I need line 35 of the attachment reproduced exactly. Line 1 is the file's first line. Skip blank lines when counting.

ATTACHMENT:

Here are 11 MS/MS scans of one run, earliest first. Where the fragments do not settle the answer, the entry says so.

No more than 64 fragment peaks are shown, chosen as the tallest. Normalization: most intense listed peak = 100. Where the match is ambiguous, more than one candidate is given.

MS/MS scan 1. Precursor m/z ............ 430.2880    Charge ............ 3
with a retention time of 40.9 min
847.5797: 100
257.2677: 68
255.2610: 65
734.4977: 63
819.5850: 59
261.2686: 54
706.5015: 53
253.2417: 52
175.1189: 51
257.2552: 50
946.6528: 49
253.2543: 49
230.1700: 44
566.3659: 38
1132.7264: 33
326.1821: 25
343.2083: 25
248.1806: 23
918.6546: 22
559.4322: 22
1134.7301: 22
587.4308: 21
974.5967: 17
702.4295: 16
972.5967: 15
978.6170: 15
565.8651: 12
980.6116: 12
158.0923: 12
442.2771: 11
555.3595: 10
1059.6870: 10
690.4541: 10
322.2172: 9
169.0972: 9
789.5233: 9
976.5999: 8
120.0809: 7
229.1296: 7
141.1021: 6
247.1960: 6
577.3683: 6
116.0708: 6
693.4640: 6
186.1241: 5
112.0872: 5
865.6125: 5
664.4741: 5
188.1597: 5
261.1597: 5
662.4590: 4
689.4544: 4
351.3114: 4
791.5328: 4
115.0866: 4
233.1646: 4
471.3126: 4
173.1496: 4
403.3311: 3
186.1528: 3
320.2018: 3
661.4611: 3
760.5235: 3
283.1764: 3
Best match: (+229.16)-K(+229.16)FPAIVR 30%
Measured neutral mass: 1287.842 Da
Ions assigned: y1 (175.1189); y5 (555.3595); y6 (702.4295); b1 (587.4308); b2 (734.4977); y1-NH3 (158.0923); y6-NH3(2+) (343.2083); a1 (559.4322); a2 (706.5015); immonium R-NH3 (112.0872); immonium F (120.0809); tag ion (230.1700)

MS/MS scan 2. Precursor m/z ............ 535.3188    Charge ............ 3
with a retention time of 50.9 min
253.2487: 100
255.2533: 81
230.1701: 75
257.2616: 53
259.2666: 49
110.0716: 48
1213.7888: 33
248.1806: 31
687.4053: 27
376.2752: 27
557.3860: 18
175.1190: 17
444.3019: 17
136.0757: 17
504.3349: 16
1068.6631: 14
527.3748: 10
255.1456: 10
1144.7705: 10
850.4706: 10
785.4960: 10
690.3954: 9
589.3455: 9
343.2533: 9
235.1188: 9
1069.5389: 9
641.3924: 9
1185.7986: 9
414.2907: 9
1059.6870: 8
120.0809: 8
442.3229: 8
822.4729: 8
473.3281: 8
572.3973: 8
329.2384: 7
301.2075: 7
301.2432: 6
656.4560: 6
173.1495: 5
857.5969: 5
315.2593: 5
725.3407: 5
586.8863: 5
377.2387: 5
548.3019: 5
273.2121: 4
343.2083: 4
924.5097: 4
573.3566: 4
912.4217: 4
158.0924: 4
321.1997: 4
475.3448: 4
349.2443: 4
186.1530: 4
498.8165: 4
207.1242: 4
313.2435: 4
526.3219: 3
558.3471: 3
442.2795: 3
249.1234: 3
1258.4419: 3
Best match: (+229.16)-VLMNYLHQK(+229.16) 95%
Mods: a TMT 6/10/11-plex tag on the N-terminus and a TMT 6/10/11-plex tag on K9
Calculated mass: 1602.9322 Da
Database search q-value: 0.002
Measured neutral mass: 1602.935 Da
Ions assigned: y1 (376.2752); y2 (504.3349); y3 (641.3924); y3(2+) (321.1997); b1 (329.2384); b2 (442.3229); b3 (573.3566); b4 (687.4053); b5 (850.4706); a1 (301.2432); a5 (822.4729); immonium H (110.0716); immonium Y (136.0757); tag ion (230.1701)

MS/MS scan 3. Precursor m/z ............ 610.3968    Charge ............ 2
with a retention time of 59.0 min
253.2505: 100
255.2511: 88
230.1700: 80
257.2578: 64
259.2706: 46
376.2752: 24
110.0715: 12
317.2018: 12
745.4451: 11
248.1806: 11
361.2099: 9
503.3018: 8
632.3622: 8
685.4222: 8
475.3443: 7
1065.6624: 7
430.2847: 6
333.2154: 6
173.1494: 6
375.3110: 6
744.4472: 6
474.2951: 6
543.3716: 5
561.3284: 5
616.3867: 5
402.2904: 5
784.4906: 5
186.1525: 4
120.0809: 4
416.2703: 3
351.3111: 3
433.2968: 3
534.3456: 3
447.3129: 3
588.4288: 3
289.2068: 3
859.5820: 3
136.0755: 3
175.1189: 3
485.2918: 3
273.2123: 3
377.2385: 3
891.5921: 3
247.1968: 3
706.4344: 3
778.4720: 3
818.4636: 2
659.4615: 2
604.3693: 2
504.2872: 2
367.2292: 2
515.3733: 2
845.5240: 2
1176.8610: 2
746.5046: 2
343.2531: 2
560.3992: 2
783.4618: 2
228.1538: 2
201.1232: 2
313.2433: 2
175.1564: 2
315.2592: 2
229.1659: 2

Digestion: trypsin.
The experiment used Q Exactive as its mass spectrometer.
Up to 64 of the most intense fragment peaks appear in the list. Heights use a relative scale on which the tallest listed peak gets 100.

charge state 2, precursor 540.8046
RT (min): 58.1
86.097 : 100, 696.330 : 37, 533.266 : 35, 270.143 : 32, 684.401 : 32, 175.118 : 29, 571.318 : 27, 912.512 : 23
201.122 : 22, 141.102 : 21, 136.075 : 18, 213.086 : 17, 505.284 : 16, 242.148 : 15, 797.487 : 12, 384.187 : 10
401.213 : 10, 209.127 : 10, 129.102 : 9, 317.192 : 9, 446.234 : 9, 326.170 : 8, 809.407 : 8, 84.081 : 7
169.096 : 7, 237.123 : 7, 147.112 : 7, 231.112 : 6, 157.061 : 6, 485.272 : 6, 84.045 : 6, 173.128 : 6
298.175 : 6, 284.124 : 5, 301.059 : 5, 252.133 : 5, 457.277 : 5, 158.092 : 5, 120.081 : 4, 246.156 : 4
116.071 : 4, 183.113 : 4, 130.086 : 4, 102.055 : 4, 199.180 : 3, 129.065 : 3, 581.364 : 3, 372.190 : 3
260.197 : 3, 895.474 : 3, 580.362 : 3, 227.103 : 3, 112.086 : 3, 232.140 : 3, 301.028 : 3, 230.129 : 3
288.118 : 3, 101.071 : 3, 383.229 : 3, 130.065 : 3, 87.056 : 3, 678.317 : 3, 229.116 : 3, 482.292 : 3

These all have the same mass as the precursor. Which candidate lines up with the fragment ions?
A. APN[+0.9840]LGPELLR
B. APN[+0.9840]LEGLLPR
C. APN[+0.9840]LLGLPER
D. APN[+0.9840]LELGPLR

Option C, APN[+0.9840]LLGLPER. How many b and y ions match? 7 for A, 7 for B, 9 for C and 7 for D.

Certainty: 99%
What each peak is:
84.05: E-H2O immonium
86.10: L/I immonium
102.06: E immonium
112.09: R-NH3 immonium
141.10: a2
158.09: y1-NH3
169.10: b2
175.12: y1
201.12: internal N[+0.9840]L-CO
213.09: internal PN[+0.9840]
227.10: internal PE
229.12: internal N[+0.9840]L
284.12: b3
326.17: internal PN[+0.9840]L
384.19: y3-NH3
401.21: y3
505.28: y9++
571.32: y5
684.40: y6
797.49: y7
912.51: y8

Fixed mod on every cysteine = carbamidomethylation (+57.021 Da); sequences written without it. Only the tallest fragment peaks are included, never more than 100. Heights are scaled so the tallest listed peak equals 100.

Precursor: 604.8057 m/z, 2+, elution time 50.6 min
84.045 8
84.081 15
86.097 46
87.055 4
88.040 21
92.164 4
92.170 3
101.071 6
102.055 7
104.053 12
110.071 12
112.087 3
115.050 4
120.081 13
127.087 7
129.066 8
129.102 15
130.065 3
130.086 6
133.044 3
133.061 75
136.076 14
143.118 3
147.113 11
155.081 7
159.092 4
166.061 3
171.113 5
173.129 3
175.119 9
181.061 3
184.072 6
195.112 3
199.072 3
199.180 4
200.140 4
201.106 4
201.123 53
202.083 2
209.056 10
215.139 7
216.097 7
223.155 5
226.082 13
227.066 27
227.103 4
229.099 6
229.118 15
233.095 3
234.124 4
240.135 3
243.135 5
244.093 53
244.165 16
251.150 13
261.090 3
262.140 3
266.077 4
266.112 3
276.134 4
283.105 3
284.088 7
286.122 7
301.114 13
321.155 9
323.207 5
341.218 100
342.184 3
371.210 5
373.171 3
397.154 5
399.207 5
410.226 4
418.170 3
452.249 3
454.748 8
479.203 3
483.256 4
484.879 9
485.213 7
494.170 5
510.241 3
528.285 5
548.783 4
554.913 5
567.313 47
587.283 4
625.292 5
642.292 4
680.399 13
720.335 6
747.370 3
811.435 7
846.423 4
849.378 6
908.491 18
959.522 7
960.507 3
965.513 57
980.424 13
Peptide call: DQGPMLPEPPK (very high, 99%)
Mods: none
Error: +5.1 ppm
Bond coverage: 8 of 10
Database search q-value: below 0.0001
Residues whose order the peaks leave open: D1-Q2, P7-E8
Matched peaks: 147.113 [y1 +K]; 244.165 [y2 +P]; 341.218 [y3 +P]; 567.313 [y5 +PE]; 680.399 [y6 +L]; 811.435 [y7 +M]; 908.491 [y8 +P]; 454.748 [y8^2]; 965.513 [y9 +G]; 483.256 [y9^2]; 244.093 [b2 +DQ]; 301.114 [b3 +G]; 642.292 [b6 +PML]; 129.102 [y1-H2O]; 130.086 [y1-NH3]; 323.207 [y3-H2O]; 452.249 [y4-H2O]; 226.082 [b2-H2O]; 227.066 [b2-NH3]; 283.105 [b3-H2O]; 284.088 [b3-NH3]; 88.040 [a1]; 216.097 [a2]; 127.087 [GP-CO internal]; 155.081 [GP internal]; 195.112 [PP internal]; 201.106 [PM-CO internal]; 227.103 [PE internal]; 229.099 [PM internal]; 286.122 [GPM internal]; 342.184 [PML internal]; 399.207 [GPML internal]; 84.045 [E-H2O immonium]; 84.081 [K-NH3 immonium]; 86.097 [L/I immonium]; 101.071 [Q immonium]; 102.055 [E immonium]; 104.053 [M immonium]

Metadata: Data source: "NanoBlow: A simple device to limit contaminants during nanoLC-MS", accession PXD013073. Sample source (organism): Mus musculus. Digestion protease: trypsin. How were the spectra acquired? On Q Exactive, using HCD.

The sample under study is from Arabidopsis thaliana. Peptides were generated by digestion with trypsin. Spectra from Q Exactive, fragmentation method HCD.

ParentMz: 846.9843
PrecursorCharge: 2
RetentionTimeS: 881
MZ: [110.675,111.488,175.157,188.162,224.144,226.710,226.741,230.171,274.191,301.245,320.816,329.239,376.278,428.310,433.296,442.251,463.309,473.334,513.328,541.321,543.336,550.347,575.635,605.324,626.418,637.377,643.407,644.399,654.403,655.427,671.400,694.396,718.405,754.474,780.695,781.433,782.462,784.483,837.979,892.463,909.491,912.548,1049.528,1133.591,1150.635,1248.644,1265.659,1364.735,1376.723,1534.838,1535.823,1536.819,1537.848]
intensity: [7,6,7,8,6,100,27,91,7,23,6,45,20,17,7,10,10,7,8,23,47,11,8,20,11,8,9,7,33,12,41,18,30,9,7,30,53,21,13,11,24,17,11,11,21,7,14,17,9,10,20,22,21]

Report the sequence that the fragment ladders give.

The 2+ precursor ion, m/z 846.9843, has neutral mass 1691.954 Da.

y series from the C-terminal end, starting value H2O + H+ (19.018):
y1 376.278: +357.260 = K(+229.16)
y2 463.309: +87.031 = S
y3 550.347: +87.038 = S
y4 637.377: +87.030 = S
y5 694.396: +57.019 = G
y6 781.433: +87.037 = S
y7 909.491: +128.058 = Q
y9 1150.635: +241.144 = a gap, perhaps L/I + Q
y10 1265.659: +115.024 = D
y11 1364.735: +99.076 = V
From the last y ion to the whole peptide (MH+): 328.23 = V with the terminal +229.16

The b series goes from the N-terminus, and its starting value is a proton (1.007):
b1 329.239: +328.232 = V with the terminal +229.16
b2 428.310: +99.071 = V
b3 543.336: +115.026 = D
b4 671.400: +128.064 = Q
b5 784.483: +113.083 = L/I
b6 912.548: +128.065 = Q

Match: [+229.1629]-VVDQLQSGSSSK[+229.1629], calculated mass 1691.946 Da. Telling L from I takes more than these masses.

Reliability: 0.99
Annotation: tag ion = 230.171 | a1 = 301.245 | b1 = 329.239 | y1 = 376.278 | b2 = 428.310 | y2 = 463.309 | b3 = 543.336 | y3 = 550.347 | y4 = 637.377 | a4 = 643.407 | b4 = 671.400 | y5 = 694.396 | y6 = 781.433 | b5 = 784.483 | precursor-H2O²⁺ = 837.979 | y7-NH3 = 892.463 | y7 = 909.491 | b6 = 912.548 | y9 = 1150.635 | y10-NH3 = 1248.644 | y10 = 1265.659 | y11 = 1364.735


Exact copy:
555.3595: 10